Peppers are in the spotlight again this week as scientists reveal the biological mechanism behind the anticancer effects of a different compound from an Indian pepper plant, known as the long pepper.
Earlier this week, I reported on capsaicin – the spicy chemical in chili peppers – and how this was reported to be effective against some breast cancer subtypes. Rather than capsaicin, researchers found that a chemical in the Indian long pepper (Piper longum), known as piperlongumine (PL), acts to silence a gene that’s overly abundant in cancers.
In some cell experiments, PL killed some types of cancer cells while leaving healthy cells alone. In a mouse xenograft model, PL was shown to be effective at stopping cancer spread. Combined, PL has demonstrated anticancer effects in prostate, breast, lung, colon, lymphoma, leukemia, primary brain tumors, and gastric cancer.
The link between the long pepper and anticancer effects are not new – the medicinal properties and potential of this plant dates back thousands of years in the Ayurveda texts. The plant was also noted in the records from Hippocrates who is well-regarded as the father of medicine.
To shed light o the anecdotal anticancer effects of the long pepper, scientists at the University of Texas, Southwestern investigated the structural and biochemical properties of piperlongumine (PL). Using x-ray crystallography – a technique that reveals the atomic and molecular structure of compounds – the team analyzed what happens to PL after it enters the body.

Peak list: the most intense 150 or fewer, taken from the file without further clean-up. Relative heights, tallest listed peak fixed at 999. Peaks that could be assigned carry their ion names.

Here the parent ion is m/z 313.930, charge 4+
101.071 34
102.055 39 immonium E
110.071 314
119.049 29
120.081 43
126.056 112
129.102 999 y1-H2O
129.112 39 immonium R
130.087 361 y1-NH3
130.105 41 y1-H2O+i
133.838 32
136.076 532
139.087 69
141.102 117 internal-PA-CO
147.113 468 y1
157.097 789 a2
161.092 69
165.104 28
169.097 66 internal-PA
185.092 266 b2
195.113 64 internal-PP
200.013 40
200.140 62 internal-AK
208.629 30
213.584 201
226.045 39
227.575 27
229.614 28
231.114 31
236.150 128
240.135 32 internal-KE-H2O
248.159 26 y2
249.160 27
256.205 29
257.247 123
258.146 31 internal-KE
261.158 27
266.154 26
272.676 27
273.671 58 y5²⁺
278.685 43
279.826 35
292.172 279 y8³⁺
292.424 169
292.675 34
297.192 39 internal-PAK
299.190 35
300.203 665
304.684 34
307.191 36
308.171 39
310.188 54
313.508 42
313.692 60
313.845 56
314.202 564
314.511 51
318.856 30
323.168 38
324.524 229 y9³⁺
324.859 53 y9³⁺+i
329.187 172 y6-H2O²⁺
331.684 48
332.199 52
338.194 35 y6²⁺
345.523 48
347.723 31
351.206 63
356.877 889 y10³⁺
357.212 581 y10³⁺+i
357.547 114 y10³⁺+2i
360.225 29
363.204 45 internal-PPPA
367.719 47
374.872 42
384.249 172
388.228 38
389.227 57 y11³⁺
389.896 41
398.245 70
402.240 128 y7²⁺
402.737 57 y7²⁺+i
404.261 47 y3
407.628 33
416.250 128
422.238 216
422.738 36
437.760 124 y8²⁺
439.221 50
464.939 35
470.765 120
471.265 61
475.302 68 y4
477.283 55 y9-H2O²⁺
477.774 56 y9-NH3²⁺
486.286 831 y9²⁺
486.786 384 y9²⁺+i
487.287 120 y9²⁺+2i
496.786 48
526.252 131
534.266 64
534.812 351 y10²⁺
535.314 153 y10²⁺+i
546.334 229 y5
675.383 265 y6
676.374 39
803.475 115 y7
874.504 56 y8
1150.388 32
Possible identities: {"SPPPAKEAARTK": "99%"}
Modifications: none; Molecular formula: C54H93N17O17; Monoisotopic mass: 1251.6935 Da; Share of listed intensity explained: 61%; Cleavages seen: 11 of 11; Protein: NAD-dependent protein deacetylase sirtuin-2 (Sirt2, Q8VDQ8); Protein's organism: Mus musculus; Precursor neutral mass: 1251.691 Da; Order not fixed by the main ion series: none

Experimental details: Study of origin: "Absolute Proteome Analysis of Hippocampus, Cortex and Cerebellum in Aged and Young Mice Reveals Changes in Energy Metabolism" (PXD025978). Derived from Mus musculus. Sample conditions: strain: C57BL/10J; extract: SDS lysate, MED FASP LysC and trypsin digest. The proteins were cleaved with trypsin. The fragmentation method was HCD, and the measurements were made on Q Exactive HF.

They showed after hydrolysis of PL, the product (hPL) binds at the active site GSTP1 (Glutathione S-transferase pi 1) – a protein that’s overexpressed in cancerous tumors. Binding of hPL at GSTP1’s active site essentially inhibits this protein and may thereby block cancer proliferation.
"We are hopeful that our structure will enable additional drug development efforts to improve the potency of PL for use in a wide range of cancer therapies," said Kenneth Westover, a professor at UT Southwestern, and the study’s senior author. "This research is a spectacular demonstration of the power of x-ray crystallography."
Moreover, the results provide a biological mechanism for what’s been suspected for thousands of years. "This study illustrates the importance of examining and re-examining our theories. In this case we learned something fundamentally new about a 3,000-year-old medical claim using modern science," said Dr. Westover.
The team hopes that in uncovering the x-ray crystal structure of the compound and how it interacts with cancer proteins, further research could lead to new and more effective drug targets.
Additional sources: UT Southwestern Medical Center